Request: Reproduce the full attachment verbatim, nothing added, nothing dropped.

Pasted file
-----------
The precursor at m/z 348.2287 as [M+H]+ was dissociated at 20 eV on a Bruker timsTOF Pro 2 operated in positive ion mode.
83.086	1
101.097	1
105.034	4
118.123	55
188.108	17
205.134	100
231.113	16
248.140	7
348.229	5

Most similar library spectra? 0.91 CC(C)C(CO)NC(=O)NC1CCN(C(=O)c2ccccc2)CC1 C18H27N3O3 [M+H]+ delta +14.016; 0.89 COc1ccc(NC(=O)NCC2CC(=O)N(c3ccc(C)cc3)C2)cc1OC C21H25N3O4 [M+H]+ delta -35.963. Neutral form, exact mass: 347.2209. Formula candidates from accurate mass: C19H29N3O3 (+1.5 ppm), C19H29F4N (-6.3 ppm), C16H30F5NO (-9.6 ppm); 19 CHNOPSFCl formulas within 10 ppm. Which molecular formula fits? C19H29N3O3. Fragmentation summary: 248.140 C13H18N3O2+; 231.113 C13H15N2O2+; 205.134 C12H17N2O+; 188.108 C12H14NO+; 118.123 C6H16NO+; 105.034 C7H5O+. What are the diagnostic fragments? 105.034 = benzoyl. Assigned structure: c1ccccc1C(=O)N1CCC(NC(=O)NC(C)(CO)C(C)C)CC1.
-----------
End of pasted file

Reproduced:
The precursor at m/z 348.2287 as [M+H]+ was dissociated at 20 eV on a Bruker timsTOF Pro 2 operated in positive ion mode.
83.086	1
101.097	1
105.034	4
118.123	55
188.108	17
205.134	100
231.113	16
248.140	7
348.229	5

Most similar library spectra? 0.91 CC(C)C(CO)NC(=O)NC1CCN(C(=O)c2ccccc2)CC1 C18H27N3O3 [M+H]+ delta +14.016; 0.89 COc1ccc(NC(=O)NCC2CC(=O)N(c3ccc(C)cc3)C2)cc1OC C21H25N3O4 [M+H]+ delta -35.963. Neutral form, exact mass: 347.2209. Formula candidates from accurate mass: C19H29N3O3 (+1.5 ppm), C19H29F4N (-6.3 ppm), C16H30F5NO (-9.6 ppm); 19 CHNOPSFCl formulas within 10 ppm. Which molecular formula fits? C19H29N3O3. Fragmentation summary: 248.140 C13H18N3O2+; 231.113 C13H15N2O2+; 205.134 C12H17N2O+; 188.108 C12H14NO+; 118.123 C6H16NO+; 105.034 C7H5O+. What are the diagnostic fragments? 105.034 = benzoyl. Assigned structure: c1ccccc1C(=O)N1CCC(NC(=O)NC(C)(CO)C(C)C)CC1.